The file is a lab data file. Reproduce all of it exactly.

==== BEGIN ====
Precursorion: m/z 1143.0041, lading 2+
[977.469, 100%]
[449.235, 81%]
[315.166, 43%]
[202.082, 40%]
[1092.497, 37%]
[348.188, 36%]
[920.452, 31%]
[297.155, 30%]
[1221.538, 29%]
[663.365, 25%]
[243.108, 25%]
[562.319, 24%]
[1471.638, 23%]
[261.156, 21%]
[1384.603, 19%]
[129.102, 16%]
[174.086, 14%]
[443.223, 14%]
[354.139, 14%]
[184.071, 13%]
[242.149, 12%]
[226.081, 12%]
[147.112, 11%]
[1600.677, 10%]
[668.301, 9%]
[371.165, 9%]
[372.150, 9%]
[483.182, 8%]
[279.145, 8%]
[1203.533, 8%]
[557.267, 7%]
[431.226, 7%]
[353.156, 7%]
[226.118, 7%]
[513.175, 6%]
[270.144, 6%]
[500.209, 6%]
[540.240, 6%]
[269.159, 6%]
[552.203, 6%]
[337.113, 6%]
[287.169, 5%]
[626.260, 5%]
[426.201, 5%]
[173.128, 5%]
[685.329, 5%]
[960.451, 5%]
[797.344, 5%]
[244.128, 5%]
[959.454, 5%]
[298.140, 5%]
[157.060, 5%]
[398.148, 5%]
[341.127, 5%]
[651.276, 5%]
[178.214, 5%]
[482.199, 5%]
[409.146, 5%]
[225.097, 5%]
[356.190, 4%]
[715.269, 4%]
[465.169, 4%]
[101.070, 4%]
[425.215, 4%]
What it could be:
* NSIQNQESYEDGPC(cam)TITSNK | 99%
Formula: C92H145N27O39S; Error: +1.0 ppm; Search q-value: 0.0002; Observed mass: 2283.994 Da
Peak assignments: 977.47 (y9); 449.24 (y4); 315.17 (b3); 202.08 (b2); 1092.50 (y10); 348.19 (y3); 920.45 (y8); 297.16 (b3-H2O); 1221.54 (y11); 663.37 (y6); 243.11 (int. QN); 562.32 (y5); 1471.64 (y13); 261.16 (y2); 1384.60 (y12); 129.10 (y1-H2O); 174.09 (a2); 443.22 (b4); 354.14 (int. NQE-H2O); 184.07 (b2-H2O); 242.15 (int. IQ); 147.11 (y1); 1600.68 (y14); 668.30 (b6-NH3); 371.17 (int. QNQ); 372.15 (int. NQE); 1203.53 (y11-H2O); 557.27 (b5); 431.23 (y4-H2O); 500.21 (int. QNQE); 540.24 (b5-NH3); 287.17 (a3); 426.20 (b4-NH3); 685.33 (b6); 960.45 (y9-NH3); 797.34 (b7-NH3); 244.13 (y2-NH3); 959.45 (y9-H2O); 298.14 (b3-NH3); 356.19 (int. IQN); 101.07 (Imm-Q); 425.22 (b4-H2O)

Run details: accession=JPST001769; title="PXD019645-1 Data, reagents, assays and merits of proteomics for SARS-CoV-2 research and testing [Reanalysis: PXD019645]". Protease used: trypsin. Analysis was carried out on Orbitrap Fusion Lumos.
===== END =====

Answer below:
Precursorion: m/z 1143.0041, lading 2+
[977.469, 100%]
[449.235, 81%]
[315.166, 43%]
[202.082, 40%]
[1092.497, 37%]
[348.188, 36%]
[920.452, 31%]
[297.155, 30%]
[1221.538, 29%]
[663.365, 25%]
[243.108, 25%]
[562.319, 24%]
[1471.638, 23%]
[261.156, 21%]
[1384.603, 19%]
[129.102, 16%]
[174.086, 14%]
[443.223, 14%]
[354.139, 14%]
[184.071, 13%]
[242.149, 12%]
[226.081, 12%]
[147.112, 11%]
[1600.677, 10%]
[668.301, 9%]
[371.165, 9%]
[372.150, 9%]
[483.182, 8%]
[279.145, 8%]
[1203.533, 8%]
[557.267, 7%]
[431.226, 7%]
[353.156, 7%]
[226.118, 7%]
[513.175, 6%]
[270.144, 6%]
[500.209, 6%]
[540.240, 6%]
[269.159, 6%]
[552.203, 6%]
[337.113, 6%]
[287.169, 5%]
[626.260, 5%]
[426.201, 5%]
[173.128, 5%]
[685.329, 5%]
[960.451, 5%]
[797.344, 5%]
[244.128, 5%]
[959.454, 5%]
[298.140, 5%]
[157.060, 5%]
[398.148, 5%]
[341.127, 5%]
[651.276, 5%]
[178.214, 5%]
[482.199, 5%]
[409.146, 5%]
[225.097, 5%]
[356.190, 4%]
[715.269, 4%]
[465.169, 4%]
[101.070, 4%]
[425.215, 4%]
What it could be:
* NSIQNQESYEDGPC(cam)TITSNK | 99%
Formula: C92H145N27O39S; Error: +1.0 ppm; Search q-value: 0.0002; Observed mass: 2283.994 Da
Peak assignments: 977.47 (y9); 449.24 (y4); 315.17 (b3); 202.08 (b2); 1092.50 (y10); 348.19 (y3); 920.45 (y8); 297.16 (b3-H2O); 1221.54 (y11); 663.37 (y6); 243.11 (int. QN); 562.32 (y5); 1471.64 (y13); 261.16 (y2); 1384.60 (y12); 129.10 (y1-H2O); 174.09 (a2); 443.22 (b4); 354.14 (int. NQE-H2O); 184.07 (b2-H2O); 242.15 (int. IQ); 147.11 (y1); 1600.68 (y14); 668.30 (b6-NH3); 371.17 (int. QNQ); 372.15 (int. NQE); 1203.53 (y11-H2O); 557.27 (b5); 431.23 (y4-H2O); 500.21 (int. QNQE); 540.24 (b5-NH3); 287.17 (a3); 426.20 (b4-NH3); 685.33 (b6); 960.45 (y9-NH3); 797.34 (b7-NH3); 244.13 (y2-NH3); 959.45 (y9-H2O); 298.14 (b3-NH3); 356.19 (int. IQN); 101.07 (Imm-Q); 425.22 (b4-H2O)

Run details: accession=JPST001769; title="PXD019645-1 Data, reagents, assays and merits of proteomics for SARS-CoV-2 research and testing [Reanalysis: PXD019645]". Protease used: trypsin. Analysis was carried out on Orbitrap Fusion Lumos.